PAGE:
I would argue that LinkedIn is one of the most important forms of social media for a young professional. It’s the first network that HR specialists check when they’re considering new hires because it’s basically a digital resume. The HR team at my internship said that if a candidate doesn’t have a good LinkedIn, they won’t consider them. That might sound harsh at first, but honestly, it makes sense. Any young professional in today’s age who takes their career seriously should have a well-developed profile. That being said, if you don’t have one, go make one right this moment. It’s okay, I’ll wait here until you’re back.
Created your profile? Great. Now let’s talk about how you should go about making it the best profile possible.
Your LinkedIn profile picture should be a professional-looking headshot, not an artsy candid. Save that for a fire Instagram post!
- Make sure you have a clean appearance
- Wear something professional (extra points for a blazer!)
- Take the photo in a well-lit location
- Pose in front of a busy background
- Include other people in your picture (we can tell when you crop them out)
- Use a full-body photo
- Make any weird/rude gestures
Detailed top card
Your LinkedIn top card is the little rectangle of information at the top of your profile. It includes your profile photo, name, title, current workplace, education institution, location, and number of connections, along with a long description and any media you upload.
Your title is essentially what shows up after your name. Personally, I like to make it the position I’m currently holding. For instance, “Customer Service Specialist at *Insert Company Here*”. I know other people who prefer to make their major and school as their title: “Apparel Merchandising Student at Iowa State University.” Basically make it however you want to sell yourself.
Also, stay true to your location! If you live 3 hours outside of Chicago, don’t say that you’re located in the Chicago area. Save that for the people who actually live within the Chicagoland limits.
Your long description is basically your elevator pitch, or what you would tell a potential employer in 30 seconds or less. Shout out your major strengths, skills, and anything you think separates you from the rest of the crowd.
Post-high school education
Include any and all post-secondary education you received in your life! Whether you went to trade school, a traditional university, studied abroad, went somewhere for your masters and PhD, took a course at some random school over the summer…all of it. Not only does it show your diverse academic background and the things you studied, but HR people often have a special place in their hearts for people who went to their school. So yes, even if you just took summer classes at a random university, it could be just what you need to get in good with the hiring manager!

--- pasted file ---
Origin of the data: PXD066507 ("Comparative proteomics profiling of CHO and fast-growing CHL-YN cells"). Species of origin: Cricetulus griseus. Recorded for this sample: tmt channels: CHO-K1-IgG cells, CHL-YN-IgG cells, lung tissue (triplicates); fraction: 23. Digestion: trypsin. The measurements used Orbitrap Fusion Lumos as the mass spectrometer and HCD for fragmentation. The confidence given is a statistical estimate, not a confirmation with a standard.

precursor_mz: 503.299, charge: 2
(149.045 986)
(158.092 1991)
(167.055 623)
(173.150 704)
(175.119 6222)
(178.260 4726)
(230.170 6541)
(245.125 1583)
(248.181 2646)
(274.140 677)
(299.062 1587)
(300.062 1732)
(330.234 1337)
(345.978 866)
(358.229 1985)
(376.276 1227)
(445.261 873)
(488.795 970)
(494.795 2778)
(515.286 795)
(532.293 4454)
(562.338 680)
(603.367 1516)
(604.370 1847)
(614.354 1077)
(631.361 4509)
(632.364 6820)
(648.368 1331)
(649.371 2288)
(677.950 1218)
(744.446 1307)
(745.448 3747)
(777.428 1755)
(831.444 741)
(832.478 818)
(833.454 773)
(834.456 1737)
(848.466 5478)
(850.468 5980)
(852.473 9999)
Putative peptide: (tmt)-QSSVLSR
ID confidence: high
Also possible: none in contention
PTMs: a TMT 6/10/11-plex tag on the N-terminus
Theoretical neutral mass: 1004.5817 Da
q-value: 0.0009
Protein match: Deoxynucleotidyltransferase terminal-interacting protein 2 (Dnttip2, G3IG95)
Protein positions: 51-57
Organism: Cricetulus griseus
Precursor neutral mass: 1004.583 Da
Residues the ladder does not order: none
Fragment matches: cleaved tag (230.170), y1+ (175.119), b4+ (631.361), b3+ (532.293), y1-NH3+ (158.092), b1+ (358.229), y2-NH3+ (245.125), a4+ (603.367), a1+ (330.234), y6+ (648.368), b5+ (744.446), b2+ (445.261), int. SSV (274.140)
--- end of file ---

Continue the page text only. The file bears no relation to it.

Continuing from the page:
Skills & endorsements
This is where you get to show off all your skills! Let people know every trick you have hidden up your sleeve. You never know what skills potential future employers may be looking for.
After you enter all your skills, see if you can get anyone to endorse you on those skills. You can talk all you want about how you’re an expert coder, but if no one endorses you, then you really have no proof.
Hint: Endorse other people’s skills, and they’ll likely endorse a few of yours!
The accomplishment section includes all of the following: Publications, awards, certifications, courses, test scores, projects, patents, languages, and organizations.
Dazzle everyone with your high LSAT score, your ability to speak 4 languages, and that you’re published in the New York Times! Show everyone that they are missing out by not hiring you.
If you don’t have much to put in here yet, don’t worry! Just start by sharing the courses you’ve taken that are relevant to what you want to do in your career. You’ll fill this section up in no time!
Other best practices
If you’re active on LinkedIn, there are some other things you should be aware of!
Pages you follow/Groups you’re in
Yes, HR looks at the pages you follow! A key thing they look for is that you follow companies that are similar to theirs. That shows them that you’re really interested in that field! Also make sure that whenever you apply for a job at a company, you follow them on LinkedIn. It’s not required, but it definitely gets you brownie points.
Your activity shows on your profile
That’s right. Everything you like, comment on, and share stays on your profile forever. Yep, even that funny career-related-yet-slightly-inappropriate meme that your friend posted and you liked last year. The best way to navigate LinkedIn is to stay positive, never badmouth a company, and only like and share things that are appropriate.
Make meaningful connections
How many connections you have doesn’t matter near as much as the quality of said connections. Try connecting with people in your field, even classmates and professors at your university! Someone may know someone else that could help advance your career!
Those are my tips on how to navigate LinkedIn and have the best profile possible! I hope that you were able to learn a thing or two from this post and that you’ll share it with your friends! My last bit of advice is to never underestimate the value of a well-developed profile!
Want to connect on LinkedIn? I’d love to connect with more people from the Blog-O-Sphere!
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